Example 20-5 Using JSON_OBJECTAGG to Construct a JSON Object

This example constructs a single JSON object from table hr.departments (from standard database schema HR) using field names taken from column department_name and field values taken from column department_id.

SELECT json_objectagg(department_name VALUE department_id) FROM departments;

-- The returned object is pretty-printed here for clarity.
-- The order of the object members is arbitrary.

JSON_OBJECTAGG(DEPARTMENT_NAMEISDEPARTMENT_ID)
----------------------------------------------
{"Administration":        10,
 "Marketing":             20,
 "Purchasing":            30,
 "Human Resources":       40,
 "Shipping":              50,
 "IT":                    60,
 "Public Relations":      70,
 "Sales":                 80,
 "Executive":             90,
 "Finance":              100,
 "Accounting":           110,
 "Treasury":             120,
 "Corporate Tax":        130,
 "Control And Credit":   140,
 "Shareholder Services": 150,
 "Benefits":             160,
 "Manufacturing":        170,
 "Construction":         180,
 "Contracting":          190,
 "Operations":           200,
 "IT Support":           210,
 "NOC":                  220,
 "IT Helpdesk":          230,
 "Government Sales":     240,
 "Retail Sales":         250,
 "Recruiting":           260,
 "Payroll":              270}

See Also:

Oracle Database SQL Language Reference for information about SQL/JSON function json_objectagg

20.5 JSON_ARRAYAGG SQL/JSON Function

SQL/JSON function json_arrayagg constructs a JSON array by aggregating information from multiple rows of a grouped SQL query as the array elements. The order of array elements reflects the query result order, by default, but you can use the ORDER BY clause to impose array element order.

Unlike the case for SQL/JSON function json_array, where the number of elements in the resulting array directly reflects the number of arguments, for json_arrayagg the size of the resulting array reflects the current queried data. It can thus vary, depending on the data that is queried.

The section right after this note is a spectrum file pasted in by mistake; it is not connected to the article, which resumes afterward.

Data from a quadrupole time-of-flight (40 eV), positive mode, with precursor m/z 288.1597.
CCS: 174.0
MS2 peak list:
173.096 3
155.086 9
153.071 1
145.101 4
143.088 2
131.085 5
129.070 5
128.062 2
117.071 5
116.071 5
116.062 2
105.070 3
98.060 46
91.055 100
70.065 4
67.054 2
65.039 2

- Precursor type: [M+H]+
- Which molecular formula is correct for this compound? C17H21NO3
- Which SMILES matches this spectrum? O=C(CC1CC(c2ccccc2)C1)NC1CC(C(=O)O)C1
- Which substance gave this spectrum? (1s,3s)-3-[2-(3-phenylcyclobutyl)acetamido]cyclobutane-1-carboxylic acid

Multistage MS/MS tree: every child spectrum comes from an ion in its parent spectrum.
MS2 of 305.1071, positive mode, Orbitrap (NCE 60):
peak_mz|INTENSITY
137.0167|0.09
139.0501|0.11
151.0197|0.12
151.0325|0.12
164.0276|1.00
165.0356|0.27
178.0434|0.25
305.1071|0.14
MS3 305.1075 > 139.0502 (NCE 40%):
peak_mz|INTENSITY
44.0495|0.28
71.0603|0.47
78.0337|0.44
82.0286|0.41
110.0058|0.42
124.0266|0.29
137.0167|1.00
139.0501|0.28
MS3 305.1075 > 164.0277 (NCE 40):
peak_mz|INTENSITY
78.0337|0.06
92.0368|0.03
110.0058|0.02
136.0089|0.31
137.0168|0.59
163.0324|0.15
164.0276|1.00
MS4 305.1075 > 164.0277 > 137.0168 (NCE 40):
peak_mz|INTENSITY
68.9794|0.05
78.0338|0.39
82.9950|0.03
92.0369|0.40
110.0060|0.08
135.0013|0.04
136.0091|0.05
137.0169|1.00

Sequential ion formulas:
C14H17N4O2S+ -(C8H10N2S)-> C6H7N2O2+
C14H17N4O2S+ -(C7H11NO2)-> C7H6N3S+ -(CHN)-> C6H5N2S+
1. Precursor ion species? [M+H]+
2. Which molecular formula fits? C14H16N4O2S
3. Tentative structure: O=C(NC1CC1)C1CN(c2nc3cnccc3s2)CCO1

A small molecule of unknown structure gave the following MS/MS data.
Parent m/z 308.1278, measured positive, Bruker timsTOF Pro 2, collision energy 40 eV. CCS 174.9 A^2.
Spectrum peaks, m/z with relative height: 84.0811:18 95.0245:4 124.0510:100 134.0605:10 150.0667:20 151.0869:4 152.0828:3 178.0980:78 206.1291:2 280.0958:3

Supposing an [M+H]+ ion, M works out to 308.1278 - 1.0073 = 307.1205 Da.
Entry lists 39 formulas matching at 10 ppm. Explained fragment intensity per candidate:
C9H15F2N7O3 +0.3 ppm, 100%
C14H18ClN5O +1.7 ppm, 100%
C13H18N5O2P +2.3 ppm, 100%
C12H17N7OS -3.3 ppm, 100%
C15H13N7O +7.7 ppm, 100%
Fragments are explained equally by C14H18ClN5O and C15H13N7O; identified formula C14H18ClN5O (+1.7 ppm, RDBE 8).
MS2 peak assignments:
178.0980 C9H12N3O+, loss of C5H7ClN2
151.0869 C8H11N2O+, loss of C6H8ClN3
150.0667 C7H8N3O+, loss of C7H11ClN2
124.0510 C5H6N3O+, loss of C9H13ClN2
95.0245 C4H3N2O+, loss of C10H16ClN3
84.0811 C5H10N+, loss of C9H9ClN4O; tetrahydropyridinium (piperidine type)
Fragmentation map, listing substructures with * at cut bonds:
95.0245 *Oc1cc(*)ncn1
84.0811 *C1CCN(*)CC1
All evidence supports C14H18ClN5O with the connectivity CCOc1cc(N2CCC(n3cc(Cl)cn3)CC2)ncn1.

Example 20-6 Using JSON_ARRAYAGG to Construct a JSON Array

This example constructs a JSON object for each employee of table hr.employees (from standard database schema HR) who is a manager in charge of at least six employees. The objects have fields for the manager id number, manager name, number of employees reporting to the manager, and id numbers of those employees.

The order of the employee id numbers in the array is determined by the ORDER BY clause for json_arrayagg. The default direction for ORDER BY is ASC (ascending). The array elements, which are numeric, are in ascending numerical order.

SELECT json_object('id'         VALUE mgr.employee_id, 
                   'manager'    VALUE (mgr.first_name || ' '|| mgr.last_name),
                   'numReports' VALUE count(rpt.employee_id),
                   'reports'    VALUE json_arrayagg(rpt.employee_id
                                                    ORDER BY rpt.employee_id))
  FROM  employees mgr, employees rpt
  WHERE mgr.employee_id = rpt.manager_id
  GROUP BY mgr.employee_id, mgr.last_name, mgr.first_name
  HAVING count(rpt.employee_id) > 6;

-- The returned object is pretty-printed here for clarity.

JSON_OBJECT('ID'ISMGR.EMPLOYEE_ID,'MANAGER'VALUE(MGR.FIRST_NAME||''||MGR.LAST_NAME)
--------------------------------------------------------------------------------
{"id":         100,
 "manager":    "Steven King",
 "numReports": 14,
 "reports":    [101,102,114,120,121,122,123,124,145,146,147,148,149,201]}

{"id":         120,
 "manager":    "Matthew Weiss",
 "numReports": 8,
 "reports":    [125,126,127,128,180,181,182,183]}

{"id":         121,
 "manager":    "Adam Fripp",
 "numReports": 8,
 "reports":    [129,130,131,132,184,185,186,187]}

{"id":         122,
 "manager":    "Payam Kaufling",
 "numReports": 8,
 "reports":    [133,134,135,136,188,189,190,191]}

{"id":         123,
 "manager":    "Shanta Vollman",
 "numReports": 8,
 "reports":    [137,138,139,140,192,193,194,195]}

{"id":         124,
 "manager":    "Kevin Mourgos",
 "numReports": 8,
 "reports":    [141,142,143,144,196,197,198,199]}

See Also:



Footnote Legend

Footnote 1: The behavior of the SQL/JSON generation functions for JSON data is similar to that of the SQL/XML generation functions for XML data.